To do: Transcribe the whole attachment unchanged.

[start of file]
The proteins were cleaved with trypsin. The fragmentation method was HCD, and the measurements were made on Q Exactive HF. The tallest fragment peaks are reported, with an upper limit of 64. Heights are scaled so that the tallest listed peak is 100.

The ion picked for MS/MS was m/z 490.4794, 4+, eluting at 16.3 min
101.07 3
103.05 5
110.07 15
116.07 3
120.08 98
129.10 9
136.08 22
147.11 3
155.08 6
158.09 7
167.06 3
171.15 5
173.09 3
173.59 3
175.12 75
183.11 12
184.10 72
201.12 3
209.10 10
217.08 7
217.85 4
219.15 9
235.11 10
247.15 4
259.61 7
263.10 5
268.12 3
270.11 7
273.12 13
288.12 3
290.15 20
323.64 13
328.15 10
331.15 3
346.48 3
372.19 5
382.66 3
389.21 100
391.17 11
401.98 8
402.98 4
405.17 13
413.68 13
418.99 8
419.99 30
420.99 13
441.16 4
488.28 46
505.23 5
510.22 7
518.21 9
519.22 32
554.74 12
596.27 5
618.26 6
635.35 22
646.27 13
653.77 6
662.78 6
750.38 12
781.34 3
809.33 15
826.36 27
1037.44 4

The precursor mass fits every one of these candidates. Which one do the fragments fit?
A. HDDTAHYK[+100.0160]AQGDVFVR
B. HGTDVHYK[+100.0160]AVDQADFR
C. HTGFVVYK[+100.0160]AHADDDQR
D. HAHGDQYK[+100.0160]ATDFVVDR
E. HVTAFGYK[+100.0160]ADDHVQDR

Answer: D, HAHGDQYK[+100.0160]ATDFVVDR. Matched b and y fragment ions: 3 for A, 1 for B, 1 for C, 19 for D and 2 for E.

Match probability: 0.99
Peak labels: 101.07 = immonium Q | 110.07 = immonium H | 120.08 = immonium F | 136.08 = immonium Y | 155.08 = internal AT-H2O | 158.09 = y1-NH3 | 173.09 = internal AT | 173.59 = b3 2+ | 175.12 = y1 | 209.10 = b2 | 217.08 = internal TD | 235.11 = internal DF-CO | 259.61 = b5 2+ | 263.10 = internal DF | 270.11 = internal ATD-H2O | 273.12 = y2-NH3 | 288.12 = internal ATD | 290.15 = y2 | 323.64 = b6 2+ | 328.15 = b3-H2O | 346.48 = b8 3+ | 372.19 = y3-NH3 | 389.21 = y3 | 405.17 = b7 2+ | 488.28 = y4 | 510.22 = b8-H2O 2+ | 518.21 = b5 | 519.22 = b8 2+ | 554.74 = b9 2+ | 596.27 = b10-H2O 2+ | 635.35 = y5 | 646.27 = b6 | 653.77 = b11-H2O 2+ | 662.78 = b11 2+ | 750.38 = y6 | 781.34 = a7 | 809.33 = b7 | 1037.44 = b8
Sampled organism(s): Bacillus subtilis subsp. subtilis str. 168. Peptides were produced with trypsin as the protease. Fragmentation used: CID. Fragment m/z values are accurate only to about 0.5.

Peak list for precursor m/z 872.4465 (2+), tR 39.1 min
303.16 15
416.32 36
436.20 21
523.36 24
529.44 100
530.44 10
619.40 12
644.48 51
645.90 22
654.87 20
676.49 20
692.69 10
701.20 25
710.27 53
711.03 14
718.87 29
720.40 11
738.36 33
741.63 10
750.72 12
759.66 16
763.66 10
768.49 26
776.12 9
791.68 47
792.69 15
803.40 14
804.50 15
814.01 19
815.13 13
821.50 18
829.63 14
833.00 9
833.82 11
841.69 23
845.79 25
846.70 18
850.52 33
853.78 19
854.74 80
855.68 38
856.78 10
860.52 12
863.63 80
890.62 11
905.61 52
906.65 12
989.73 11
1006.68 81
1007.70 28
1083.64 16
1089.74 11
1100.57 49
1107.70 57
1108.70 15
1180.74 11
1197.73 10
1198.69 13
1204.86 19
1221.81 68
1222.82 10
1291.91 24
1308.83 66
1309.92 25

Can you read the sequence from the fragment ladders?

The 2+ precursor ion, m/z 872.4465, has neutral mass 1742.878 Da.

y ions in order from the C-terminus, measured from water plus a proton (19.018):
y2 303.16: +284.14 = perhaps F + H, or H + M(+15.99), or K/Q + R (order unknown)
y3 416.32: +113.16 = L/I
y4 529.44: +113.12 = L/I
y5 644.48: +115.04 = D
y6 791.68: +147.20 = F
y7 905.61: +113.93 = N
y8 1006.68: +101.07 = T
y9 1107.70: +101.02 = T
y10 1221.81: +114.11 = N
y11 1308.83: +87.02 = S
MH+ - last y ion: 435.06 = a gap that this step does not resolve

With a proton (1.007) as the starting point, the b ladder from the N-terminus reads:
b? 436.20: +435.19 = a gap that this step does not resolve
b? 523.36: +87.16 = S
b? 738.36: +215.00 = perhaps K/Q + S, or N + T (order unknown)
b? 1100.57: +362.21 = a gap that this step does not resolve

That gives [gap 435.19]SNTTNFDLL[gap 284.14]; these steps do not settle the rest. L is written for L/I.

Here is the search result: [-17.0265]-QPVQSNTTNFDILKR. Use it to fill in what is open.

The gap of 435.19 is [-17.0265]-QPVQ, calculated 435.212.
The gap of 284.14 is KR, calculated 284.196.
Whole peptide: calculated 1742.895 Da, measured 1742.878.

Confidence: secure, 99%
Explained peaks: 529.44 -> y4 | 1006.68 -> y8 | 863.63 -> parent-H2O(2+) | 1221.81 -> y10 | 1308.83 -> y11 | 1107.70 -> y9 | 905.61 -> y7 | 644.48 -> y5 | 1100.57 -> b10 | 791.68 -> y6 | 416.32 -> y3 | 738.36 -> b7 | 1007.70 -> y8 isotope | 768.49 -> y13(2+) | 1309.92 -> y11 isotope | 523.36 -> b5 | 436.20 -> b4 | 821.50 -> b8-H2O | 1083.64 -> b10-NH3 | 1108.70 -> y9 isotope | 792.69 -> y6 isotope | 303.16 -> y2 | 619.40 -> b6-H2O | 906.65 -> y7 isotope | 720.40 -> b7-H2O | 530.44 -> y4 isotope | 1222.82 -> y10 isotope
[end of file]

The proteins were cleaved with trypsin. The fragmentation method was HCD, and the measurements were made on Q Exactive HF. The tallest fragment peaks are reported, with an upper limit of 64. Heights are scaled so that the tallest listed peak is 100.

The ion picked for MS/MS was m/z 490.4794, 4+, eluting at 16.3 min
101.07 3
103.05 5
110.07 15
116.07 3
120.08 98
129.10 9
136.08 22
147.11 3
155.08 6
158.09 7
167.06 3
171.15 5
173.09 3
173.59 3
175.12 75
183.11 12
184.10 72
201.12 3
209.10 10
217.08 7
217.85 4
219.15 9
235.11 10
247.15 4
259.61 7
263.10 5
268.12 3
270.11 7
273.12 13
288.12 3
290.15 20
323.64 13
328.15 10
331.15 3
346.48 3
372.19 5
382.66 3
389.21 100
391.17 11
401.98 8
402.98 4
405.17 13
413.68 13
418.99 8
419.99 30
420.99 13
441.16 4
488.28 46
505.23 5
510.22 7
518.21 9
519.22 32
554.74 12
596.27 5
618.26 6
635.35 22
646.27 13
653.77 6
662.78 6
750.38 12
781.34 3
809.33 15
826.36 27
1037.44 4

The precursor mass fits every one of these candidates. Which one do the fragments fit?
A. HDDTAHYK[+100.0160]AQGDVFVR
B. HGTDVHYK[+100.0160]AVDQADFR
C. HTGFVVYK[+100.0160]AHADDDQR
D. HAHGDQYK[+100.0160]ATDFVVDR
E. HVTAFGYK[+100.0160]ADDHVQDR

Answer: D, HAHGDQYK[+100.0160]ATDFVVDR. Matched b and y fragment ions: 3 for A, 1 for B, 1 for C, 19 for D and 2 for E.

Match probability: 0.99
Peak labels: 101.07 = immonium Q | 110.07 = immonium H | 120.08 = immonium F | 136.08 = immonium Y | 155.08 = internal AT-H2O | 158.09 = y1-NH3 | 173.09 = internal AT | 173.59 = b3 2+ | 175.12 = y1 | 209.10 = b2 | 217.08 = internal TD | 235.11 = internal DF-CO | 259.61 = b5 2+ | 263.10 = internal DF | 270.11 = internal ATD-H2O | 273.12 = y2-NH3 | 288.12 = internal ATD | 290.15 = y2 | 323.64 = b6 2+ | 328.15 = b3-H2O | 346.48 = b8 3+ | 372.19 = y3-NH3 | 389.21 = y3 | 405.17 = b7 2+ | 488.28 = y4 | 510.22 = b8-H2O 2+ | 518.21 = b5 | 519.22 = b8 2+ | 554.74 = b9 2+ | 596.27 = b10-H2O 2+ | 635.35 = y5 | 646.27 = b6 | 653.77 = b11-H2O 2+ | 662.78 = b11 2+ | 750.38 = y6 | 781.34 = a7 | 809.33 = b7 | 1037.44 = b8
Sampled organism(s): Bacillus subtilis subsp. subtilis str. 168. Peptides were produced with trypsin as the protease. Fragmentation used: CID. Fragment m/z values are accurate only to about 0.5.

Peak list for precursor m/z 872.4465 (2+), tR 39.1 min
303.16 15
416.32 36
436.20 21
523.36 24
529.44 100
530.44 10
619.40 12
644.48 51
645.90 22
654.87 20
676.49 20
692.69 10
701.20 25
710.27 53
711.03 14
718.87 29
720.40 11
738.36 33
741.63 10
750.72 12
759.66 16
763.66 10
768.49 26
776.12 9
791.68 47
792.69 15
803.40 14
804.50 15
814.01 19
815.13 13
821.50 18
829.63 14
833.00 9
833.82 11
841.69 23
845.79 25
846.70 18
850.52 33
853.78 19
854.74 80
855.68 38
856.78 10
860.52 12
863.63 80
890.62 11
905.61 52
906.65 12
989.73 11
1006.68 81
1007.70 28
1083.64 16
1089.74 11
1100.57 49
1107.70 57
1108.70 15
1180.74 11
1197.73 10
1198.69 13
1204.86 19
1221.81 68
1222.82 10
1291.91 24
1308.83 66
1309.92 25

Can you read the sequence from the fragment ladders?

The 2+ precursor ion, m/z 872.4465, has neutral mass 1742.878 Da.

y ions in order from the C-terminus, measured from water plus a proton (19.018):
y2 303.16: +284.14 = perhaps F + H, or H + M(+15.99), or K/Q + R (order unknown)
y3 416.32: +113.16 = L/I
y4 529.44: +113.12 = L/I
y5 644.48: +115.04 = D
y6 791.68: +147.20 = F
y7 905.61: +113.93 = N
y8 1006.68: +101.07 = T
y9 1107.70: +101.02 = T
y10 1221.81: +114.11 = N
y11 1308.83: +87.02 = S
MH+ - last y ion: 435.06 = a gap that this step does not resolve

With a proton (1.007) as the starting point, the b ladder from the N-terminus reads:
b? 436.20: +435.19 = a gap that this step does not resolve
b? 523.36: +87.16 = S
b? 738.36: +215.00 = perhaps K/Q + S, or N + T (order unknown)
b? 1100.57: +362.21 = a gap that this step does not resolve

That gives [gap 435.19]SNTTNFDLL[gap 284.14]; these steps do not settle the rest. L is written for L/I.

Here is the search result: [-17.0265]-QPVQSNTTNFDILKR. Use it to fill in what is open.

The gap of 435.19 is [-17.0265]-QPVQ, calculated 435.212.
The gap of 284.14 is KR, calculated 284.196.
Whole peptide: calculated 1742.895 Da, measured 1742.878.

Confidence: secure, 99%
Explained peaks: 529.44 -> y4 | 1006.68 -> y8 | 863.63 -> parent-H2O(2+) | 1221.81 -> y10 | 1308.83 -> y11 | 1107.70 -> y9 | 905.61 -> y7 | 644.48 -> y5 | 1100.57 -> b10 | 791.68 -> y6 | 416.32 -> y3 | 738.36 -> b7 | 1007.70 -> y8 isotope | 768.49 -> y13(2+) | 1309.92 -> y11 isotope | 523.36 -> b5 | 436.20 -> b4 | 821.50 -> b8-H2O | 1083.64 -> b10-NH3 | 1108.70 -> y9 isotope | 792.69 -> y6 isotope | 303.16 -> y2 | 619.40 -> b6-H2O | 906.65 -> y7 isotope | 720.40 -> b7-H2O | 530.44 -> y4 isotope | 1222.82 -> y10 isotope